HUS was first defined by Gasser et al 8 as a triad of acute bilateral renal failure, thrombocytopenia and microangiopathic haemolytic anaemia. The common pathogenic mechanism of microangiopathic haemolytic anaemia is vascular endothelial damage.9 ,10 This endothelial injury can be caused by leukocyte adhesion and can lead to thrombotic microangiopathy (TMA) through recruitment of platelets to the damaged endothelium. TMA as a feature of several clinical disorders including HUS, was first used to describe vessel lesions accompanied by fever, haemorrhagic manifestations, haemolytic anaemia and neurological disorders.11

The vascular injury occurring in HUS can be triggered by the Shiga toxin produced by STEC O104:H4. Here, Shiga toxin 2 (stx2) is primarily responsible for the endothelial cell damage via the proinflammatory cytokine pathway.12 ,13 Likewise, sepsis or ischaemia can increase microvascular permeability and cause oedematous tissue damage, a process that is promoted by several endogenous inflammatory mediators such as activated leukocytes, TNF-α and cytokines. Among others, these mediators act through targeting an adherens junction protein called vascular endothelial cadherin (VE-cadherin).14

The human vascular endothelial cadherin (7B4 or cadherin-5) belongs to the large family of endothelial specific cadherin proteins. As a transmembrane protein it is localised in the intercellular junctions where it regulates the barrier function of the endothelium.15–17 Soluble VE-cadherin can be released into the blood after increased proteolytic activity due to inflammation.18 This proteolytic activity is mediated by metalloproteinase ADAM 10, increasing VE-cadherin proteolysis and thus leading to increased vascular permeability.19

HUS is characterised by inflammatory microangiopathy in the kidney and pathogenesis is associated with microvascular endothelial cell injury.20 Currently, disease progression is monitored by measuring lactate dehydrogenase (LDH) activity, which has been shown to be elevated in similar diseases such as thrombotic thrombocytopenic purpura.21 However, increased LDH activity in plasma is associated with cell damage in a variety of tissues and occurs in several clinical conditions.

Since VE-cadherin is of major importance for vascular integrity, we hypothesised that VE-cadherin concentrations in plasma might reflect the endothelial damage associated with HUS. Therefore, we investigated the association between VE-cadherin plasma levels and disease severity at patient admission and over time. The large number of patients and the high rate of HUS during the outbreak in 2011 allowed us evaluate this association in an uniquely large cohort. Our results indicate that the time course of VE-cadherin concentrations in STEC-HUS patients differs significantly from the time course in patients without HUS.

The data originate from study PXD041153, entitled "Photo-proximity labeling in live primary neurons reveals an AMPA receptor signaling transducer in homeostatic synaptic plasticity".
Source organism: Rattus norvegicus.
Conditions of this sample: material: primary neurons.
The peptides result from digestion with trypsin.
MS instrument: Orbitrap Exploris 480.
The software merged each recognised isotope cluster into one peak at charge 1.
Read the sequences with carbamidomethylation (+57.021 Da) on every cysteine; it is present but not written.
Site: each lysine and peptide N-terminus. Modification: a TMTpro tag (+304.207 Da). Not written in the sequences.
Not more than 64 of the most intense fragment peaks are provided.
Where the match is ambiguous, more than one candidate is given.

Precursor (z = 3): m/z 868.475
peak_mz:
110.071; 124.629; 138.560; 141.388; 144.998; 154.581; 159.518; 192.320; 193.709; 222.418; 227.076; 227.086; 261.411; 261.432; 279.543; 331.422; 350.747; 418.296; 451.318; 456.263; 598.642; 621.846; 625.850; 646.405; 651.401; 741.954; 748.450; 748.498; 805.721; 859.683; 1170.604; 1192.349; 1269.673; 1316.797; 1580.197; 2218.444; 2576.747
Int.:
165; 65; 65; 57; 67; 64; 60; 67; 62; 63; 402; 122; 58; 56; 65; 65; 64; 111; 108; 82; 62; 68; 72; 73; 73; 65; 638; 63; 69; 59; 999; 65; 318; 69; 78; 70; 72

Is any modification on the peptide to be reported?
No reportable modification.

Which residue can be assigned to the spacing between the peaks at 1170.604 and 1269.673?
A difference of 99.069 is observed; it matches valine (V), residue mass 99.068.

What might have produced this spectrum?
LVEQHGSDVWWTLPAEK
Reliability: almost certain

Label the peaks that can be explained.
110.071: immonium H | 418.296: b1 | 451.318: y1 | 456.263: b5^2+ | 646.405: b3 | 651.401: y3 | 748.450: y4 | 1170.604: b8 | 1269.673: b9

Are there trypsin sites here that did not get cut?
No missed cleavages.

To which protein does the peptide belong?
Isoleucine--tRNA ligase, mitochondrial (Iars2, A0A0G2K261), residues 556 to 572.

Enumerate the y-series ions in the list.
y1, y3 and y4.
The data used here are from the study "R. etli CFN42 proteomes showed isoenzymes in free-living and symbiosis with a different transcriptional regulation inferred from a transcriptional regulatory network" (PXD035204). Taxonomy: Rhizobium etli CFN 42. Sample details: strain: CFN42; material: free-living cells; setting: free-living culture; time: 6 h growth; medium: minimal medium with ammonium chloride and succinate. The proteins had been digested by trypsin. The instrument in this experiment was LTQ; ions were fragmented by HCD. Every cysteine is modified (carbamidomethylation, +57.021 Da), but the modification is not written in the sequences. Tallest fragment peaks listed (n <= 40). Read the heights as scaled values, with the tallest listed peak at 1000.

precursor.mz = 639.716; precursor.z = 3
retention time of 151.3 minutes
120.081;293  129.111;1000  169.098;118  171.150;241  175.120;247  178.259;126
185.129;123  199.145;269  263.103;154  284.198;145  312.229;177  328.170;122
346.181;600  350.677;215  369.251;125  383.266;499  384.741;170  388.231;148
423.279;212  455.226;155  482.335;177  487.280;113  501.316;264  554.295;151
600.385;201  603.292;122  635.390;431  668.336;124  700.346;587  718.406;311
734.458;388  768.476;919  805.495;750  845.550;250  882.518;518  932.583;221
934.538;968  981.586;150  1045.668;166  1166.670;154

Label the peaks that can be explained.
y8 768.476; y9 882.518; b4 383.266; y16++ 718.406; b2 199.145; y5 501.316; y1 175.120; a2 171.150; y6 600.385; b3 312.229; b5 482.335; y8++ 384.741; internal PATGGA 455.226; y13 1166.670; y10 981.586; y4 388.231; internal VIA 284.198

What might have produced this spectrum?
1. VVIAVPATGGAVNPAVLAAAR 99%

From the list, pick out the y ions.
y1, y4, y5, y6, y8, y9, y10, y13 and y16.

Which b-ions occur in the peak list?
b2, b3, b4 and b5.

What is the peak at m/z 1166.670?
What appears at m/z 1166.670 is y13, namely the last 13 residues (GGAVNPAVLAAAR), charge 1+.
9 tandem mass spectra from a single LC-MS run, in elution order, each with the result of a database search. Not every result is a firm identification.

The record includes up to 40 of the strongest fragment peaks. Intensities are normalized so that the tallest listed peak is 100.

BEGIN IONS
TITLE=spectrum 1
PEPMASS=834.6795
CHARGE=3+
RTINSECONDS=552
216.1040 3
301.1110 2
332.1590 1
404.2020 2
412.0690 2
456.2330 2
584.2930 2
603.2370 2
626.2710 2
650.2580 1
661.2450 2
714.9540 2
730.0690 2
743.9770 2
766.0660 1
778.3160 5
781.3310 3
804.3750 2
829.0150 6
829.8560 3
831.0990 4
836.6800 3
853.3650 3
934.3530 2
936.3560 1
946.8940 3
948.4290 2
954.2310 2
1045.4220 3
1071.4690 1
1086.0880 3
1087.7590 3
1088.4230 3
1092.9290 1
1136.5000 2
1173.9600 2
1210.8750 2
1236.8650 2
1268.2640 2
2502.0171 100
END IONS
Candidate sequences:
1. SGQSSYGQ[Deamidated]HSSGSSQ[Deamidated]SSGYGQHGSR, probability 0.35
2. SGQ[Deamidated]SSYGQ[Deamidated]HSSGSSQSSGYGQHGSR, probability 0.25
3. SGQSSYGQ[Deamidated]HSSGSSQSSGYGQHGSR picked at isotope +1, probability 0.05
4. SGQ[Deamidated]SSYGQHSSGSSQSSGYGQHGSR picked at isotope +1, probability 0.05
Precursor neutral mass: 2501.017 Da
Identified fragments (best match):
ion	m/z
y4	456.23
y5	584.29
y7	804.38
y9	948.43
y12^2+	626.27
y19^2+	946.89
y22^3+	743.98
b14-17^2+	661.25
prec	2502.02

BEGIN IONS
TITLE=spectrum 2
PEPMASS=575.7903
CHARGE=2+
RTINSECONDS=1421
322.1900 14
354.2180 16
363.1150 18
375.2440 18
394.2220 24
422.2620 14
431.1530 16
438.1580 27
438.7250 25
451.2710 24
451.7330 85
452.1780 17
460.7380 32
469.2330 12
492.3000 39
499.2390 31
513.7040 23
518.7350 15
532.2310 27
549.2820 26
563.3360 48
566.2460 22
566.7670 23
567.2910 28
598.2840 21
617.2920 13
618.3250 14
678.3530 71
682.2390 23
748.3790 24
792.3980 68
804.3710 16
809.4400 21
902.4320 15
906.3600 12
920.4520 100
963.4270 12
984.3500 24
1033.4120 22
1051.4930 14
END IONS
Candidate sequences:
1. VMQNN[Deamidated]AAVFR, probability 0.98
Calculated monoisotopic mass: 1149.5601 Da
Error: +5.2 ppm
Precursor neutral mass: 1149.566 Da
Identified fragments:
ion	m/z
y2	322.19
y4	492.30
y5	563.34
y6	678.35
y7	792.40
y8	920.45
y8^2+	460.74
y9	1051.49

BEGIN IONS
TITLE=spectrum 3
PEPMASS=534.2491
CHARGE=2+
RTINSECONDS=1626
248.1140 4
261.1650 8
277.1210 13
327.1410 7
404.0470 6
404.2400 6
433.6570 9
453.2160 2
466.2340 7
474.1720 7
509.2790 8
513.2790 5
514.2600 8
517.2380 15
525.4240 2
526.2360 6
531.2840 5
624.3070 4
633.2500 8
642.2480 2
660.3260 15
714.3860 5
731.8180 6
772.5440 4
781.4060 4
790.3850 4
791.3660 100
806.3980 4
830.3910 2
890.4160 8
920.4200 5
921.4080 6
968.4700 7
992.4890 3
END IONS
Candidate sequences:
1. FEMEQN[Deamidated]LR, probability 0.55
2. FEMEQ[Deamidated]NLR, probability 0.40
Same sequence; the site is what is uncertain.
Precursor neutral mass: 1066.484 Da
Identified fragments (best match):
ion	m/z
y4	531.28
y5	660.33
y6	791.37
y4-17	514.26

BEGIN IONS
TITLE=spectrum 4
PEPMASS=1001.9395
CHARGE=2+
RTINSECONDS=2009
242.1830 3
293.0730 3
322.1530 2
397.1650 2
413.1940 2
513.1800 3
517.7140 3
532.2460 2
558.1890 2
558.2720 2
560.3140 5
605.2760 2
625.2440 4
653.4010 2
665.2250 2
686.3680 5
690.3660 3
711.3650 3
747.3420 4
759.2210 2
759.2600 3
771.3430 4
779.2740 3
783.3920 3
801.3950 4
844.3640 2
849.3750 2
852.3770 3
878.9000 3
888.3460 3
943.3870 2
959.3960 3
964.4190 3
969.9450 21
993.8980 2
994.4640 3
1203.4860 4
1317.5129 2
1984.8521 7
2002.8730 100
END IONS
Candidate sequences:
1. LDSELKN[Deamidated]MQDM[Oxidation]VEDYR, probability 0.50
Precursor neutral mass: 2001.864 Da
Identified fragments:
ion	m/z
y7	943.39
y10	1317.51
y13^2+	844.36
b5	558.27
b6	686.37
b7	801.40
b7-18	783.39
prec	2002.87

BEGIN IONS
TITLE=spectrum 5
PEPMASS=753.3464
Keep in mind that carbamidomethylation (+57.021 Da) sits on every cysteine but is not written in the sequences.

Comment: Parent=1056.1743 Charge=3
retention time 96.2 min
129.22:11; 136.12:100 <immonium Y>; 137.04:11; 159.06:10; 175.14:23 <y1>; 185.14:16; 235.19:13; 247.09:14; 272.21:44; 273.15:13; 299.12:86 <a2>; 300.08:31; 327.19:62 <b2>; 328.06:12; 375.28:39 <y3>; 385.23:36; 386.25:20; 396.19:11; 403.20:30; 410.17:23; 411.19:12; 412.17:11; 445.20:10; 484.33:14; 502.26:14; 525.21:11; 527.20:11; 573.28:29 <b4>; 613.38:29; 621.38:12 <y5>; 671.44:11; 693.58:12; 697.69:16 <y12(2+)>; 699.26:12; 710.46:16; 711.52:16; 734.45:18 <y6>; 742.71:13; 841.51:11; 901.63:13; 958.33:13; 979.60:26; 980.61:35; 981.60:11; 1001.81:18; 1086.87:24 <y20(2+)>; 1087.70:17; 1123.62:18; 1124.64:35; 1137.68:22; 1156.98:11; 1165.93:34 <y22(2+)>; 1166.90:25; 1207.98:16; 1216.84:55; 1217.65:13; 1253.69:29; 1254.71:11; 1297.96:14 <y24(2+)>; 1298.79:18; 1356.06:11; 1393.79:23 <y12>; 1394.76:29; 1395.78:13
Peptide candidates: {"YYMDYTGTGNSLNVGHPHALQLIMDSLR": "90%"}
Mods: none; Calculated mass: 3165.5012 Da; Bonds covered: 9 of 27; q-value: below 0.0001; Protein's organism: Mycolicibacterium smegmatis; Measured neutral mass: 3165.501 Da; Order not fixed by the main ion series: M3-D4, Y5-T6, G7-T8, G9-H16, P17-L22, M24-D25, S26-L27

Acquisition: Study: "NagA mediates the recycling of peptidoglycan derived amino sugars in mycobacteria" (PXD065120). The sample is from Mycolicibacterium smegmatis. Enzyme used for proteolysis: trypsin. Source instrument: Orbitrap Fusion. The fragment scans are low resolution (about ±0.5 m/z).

In this study, three patient cohorts (STEC-HUS, STEC and CTRL) were investigated during the outbreak which lasted from the middle of May until the end of July 2011 and mainly occurred in northern Germany.2 Diarrhoea was the common symptom for all patients in the examined groups. The STEC-HUS cohort consisted of patients with STEC infection and HUS. The STEC cohort included patients with STEC infection but without HUS. The control (CTRL) patients included patients with corresponding symptoms such as diarrhoea but not STEC infection. The clinical characteristics of the three groups are shown in table 1. All samples used in the study were acquired for routine blood analysis; ELISA testing was carried out after routine analysis was completed using leftover material.

Table 1

Clinical characteristics of the patients included in the study

Ethics statement

Approval for the study was granted by the Ethics Committee of Hamburg under votes PV4447 and WF-037/11.


Stool was analysed for microbiological proof of STEC (Shiga toxin producing E. coli, O104:H4) for all patients with diarrhoea or bloody diarrhoea attending the University Medical Center Hamburg-Eppendorf during the outbreak. The stool samples were plated on sorbitol MacConkey agar (Oxoid) and ESBL agar (Biomerieux) and incubated at 36°C for up to 48 h. A 10 µL loop of bacteria from the lawn of grown colonies was suspended in 500 µL of TE buffer and incubated at 95°C for a further 10 min. The cleared supernatant was used as a template for stx2-specific polymerase chain reaction (PCR) assay. All stool samples were also tested for the presence of Salmonella spp and Campylobacter spp according to standard microbiological culture techniques.

Identification of HUS patients

STEC-HUS patients were defined by thrombocytopenia below the common reference range (>150×109/L), decreased haemoglobin, and elevated LDH and creatinine using the 95th percentiles of the age- and gender-defined reference range for each parameter.

Specimen collection